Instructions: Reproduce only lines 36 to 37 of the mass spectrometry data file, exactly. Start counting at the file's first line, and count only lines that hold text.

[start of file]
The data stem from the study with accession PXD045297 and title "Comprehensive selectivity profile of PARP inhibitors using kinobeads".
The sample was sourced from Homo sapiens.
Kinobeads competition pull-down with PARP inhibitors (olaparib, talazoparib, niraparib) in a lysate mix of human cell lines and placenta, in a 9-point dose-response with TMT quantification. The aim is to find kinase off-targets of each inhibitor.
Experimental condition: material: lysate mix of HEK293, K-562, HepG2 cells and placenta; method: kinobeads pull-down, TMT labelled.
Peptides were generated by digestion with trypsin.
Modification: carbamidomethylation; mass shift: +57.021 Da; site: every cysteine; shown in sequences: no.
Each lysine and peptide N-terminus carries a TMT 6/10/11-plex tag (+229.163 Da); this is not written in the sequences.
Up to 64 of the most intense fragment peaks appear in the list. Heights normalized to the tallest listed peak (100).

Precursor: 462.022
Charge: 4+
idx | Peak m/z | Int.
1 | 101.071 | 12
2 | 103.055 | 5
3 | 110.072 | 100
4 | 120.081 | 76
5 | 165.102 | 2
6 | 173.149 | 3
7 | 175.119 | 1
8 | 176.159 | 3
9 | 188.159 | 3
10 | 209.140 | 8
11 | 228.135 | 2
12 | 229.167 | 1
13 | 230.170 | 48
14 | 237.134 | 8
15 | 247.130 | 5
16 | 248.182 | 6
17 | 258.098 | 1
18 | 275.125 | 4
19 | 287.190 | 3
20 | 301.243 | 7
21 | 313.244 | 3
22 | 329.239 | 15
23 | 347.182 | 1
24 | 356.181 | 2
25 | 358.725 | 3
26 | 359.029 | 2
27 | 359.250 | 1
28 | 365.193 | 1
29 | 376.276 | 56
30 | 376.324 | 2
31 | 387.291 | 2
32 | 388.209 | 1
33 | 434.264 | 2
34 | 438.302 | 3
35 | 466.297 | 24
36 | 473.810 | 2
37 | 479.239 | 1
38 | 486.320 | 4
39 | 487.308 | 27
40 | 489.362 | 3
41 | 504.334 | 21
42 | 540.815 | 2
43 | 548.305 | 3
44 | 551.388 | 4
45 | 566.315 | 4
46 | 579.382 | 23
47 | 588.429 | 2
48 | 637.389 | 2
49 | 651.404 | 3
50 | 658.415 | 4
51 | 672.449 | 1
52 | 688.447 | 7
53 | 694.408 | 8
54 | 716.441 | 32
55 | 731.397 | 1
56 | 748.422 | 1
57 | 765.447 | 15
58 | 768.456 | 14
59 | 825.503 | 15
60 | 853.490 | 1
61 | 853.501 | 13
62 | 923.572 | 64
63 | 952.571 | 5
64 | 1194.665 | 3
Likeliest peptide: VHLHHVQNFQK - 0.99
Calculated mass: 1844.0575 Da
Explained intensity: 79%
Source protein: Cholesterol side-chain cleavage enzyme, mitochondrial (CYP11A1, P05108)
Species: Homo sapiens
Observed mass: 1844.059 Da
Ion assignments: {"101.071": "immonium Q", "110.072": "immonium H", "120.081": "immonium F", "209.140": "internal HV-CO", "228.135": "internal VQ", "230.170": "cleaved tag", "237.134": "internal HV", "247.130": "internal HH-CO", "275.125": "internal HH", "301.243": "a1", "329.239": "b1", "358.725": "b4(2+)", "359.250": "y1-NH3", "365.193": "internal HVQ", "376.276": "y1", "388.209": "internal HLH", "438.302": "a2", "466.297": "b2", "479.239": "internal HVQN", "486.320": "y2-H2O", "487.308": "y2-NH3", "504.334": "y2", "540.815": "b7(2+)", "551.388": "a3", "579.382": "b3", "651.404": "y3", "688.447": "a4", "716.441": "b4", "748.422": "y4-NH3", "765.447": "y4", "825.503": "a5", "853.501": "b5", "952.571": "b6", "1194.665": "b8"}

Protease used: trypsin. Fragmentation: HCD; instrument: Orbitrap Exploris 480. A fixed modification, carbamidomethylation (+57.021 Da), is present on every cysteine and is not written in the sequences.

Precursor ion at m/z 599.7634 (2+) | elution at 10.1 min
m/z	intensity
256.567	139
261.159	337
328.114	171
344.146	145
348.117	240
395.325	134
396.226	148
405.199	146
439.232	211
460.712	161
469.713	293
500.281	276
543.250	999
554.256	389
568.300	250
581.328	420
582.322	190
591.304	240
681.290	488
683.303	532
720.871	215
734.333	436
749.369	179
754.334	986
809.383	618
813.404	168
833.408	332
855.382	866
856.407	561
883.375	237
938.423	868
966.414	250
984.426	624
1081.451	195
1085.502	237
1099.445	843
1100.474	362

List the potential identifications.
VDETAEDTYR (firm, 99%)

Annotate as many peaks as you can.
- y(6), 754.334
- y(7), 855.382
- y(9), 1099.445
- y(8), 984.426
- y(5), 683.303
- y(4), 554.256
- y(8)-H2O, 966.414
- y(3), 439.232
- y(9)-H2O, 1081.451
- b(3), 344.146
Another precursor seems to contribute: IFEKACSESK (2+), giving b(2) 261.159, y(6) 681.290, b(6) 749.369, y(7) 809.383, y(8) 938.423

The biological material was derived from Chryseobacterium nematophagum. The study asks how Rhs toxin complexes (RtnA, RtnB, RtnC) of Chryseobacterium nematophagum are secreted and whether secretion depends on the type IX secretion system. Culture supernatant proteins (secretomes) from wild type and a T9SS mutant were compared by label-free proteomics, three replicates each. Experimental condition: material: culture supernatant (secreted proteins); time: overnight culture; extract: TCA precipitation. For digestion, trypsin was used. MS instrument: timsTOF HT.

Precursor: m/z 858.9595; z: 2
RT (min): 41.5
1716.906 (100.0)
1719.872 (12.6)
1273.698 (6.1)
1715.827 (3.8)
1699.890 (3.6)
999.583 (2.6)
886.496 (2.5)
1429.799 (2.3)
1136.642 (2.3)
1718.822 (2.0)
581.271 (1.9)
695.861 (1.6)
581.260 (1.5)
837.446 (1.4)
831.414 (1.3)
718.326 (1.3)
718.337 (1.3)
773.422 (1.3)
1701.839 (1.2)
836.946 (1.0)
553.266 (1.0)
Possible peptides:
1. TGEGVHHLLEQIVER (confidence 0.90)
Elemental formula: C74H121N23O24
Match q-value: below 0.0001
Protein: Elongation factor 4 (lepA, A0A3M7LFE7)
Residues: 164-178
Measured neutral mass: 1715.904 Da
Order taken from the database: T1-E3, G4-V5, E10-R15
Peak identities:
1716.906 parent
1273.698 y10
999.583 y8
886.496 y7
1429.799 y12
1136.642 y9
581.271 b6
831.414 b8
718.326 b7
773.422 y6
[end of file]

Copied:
25 | 358.725 | 3
26 | 359.029 | 2